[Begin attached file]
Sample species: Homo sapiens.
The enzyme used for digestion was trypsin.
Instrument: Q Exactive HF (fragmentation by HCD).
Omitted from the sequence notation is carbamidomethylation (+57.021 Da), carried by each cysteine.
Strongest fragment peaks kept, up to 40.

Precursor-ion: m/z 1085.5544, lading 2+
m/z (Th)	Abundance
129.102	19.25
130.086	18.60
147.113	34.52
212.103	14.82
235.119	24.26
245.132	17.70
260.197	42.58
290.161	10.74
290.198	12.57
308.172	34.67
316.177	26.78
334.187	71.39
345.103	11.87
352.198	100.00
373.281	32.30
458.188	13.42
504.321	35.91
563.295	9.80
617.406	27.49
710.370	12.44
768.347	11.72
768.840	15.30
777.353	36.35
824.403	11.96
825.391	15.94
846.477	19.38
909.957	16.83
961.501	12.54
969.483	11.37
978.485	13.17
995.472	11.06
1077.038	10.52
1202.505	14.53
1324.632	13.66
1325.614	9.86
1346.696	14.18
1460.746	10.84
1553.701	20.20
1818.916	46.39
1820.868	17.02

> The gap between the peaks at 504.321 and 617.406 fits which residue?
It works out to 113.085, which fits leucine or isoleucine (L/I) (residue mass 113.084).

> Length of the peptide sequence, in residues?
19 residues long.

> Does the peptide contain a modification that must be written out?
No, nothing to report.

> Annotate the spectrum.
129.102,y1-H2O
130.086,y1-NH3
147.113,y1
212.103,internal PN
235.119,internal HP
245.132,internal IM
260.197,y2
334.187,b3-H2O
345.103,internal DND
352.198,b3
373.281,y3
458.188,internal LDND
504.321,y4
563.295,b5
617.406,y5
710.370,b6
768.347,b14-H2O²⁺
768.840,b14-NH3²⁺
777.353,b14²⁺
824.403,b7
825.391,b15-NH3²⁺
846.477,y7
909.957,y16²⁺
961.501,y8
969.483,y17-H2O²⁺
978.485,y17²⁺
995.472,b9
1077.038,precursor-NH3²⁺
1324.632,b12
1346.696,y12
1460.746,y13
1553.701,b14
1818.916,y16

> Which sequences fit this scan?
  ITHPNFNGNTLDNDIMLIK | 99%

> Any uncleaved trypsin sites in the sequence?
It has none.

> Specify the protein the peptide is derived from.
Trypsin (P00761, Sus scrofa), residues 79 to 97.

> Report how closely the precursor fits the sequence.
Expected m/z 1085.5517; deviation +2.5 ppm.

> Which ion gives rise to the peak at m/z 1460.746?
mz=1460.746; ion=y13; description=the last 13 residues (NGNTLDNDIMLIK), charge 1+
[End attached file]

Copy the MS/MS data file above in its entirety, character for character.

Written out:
Sample species: Homo sapiens.
The enzyme used for digestion was trypsin.
Instrument: Q Exactive HF (fragmentation by HCD).
Omitted from the sequence notation is carbamidomethylation (+57.021 Da), carried by each cysteine.
Strongest fragment peaks kept, up to 40.

Precursor-ion: m/z 1085.5544, lading 2+
m/z (Th)	Abundance
129.102	19.25
130.086	18.60
147.113	34.52
212.103	14.82
235.119	24.26
245.132	17.70
260.197	42.58
290.161	10.74
290.198	12.57
308.172	34.67
316.177	26.78
334.187	71.39
345.103	11.87
352.198	100.00
373.281	32.30
458.188	13.42
504.321	35.91
563.295	9.80
617.406	27.49
710.370	12.44
768.347	11.72
768.840	15.30
777.353	36.35
824.403	11.96
825.391	15.94
846.477	19.38
909.957	16.83
961.501	12.54
969.483	11.37
978.485	13.17
995.472	11.06
1077.038	10.52
1202.505	14.53
1324.632	13.66
1325.614	9.86
1346.696	14.18
1460.746	10.84
1553.701	20.20
1818.916	46.39
1820.868	17.02

> The gap between the peaks at 504.321 and 617.406 fits which residue?
It works out to 113.085, which fits leucine or isoleucine (L/I) (residue mass 113.084).

> Length of the peptide sequence, in residues?
19 residues long.

> Does the peptide contain a modification that must be written out?
No, nothing to report.

> Annotate the spectrum.
129.102,y1-H2O
130.086,y1-NH3
147.113,y1
212.103,internal PN
235.119,internal HP
245.132,internal IM
260.197,y2
334.187,b3-H2O
345.103,internal DND
352.198,b3
373.281,y3
458.188,internal LDND
504.321,y4
563.295,b5
617.406,y5
710.370,b6
768.347,b14-H2O²⁺
768.840,b14-NH3²⁺
777.353,b14²⁺
824.403,b7
825.391,b15-NH3²⁺
846.477,y7
909.957,y16²⁺
961.501,y8
969.483,y17-H2O²⁺
978.485,y17²⁺
995.472,b9
1077.038,precursor-NH3²⁺
1324.632,b12
1346.696,y12
1460.746,y13
1553.701,b14
1818.916,y16

> Which sequences fit this scan?
  ITHPNFNGNTLDNDIMLIK | 99%

> Any uncleaved trypsin sites in the sequence?
It has none.

> Specify the protein the peptide is derived from.
Trypsin (P00761, Sus scrofa), residues 79 to 97.

> Report how closely the precursor fits the sequence.
Expected m/z 1085.5517; deviation +2.5 ppm.

> Which ion gives rise to the peak at m/z 1460.746?
mz=1460.746; ion=y13; description=the last 13 residues (NGNTLDNDIMLIK), charge 1+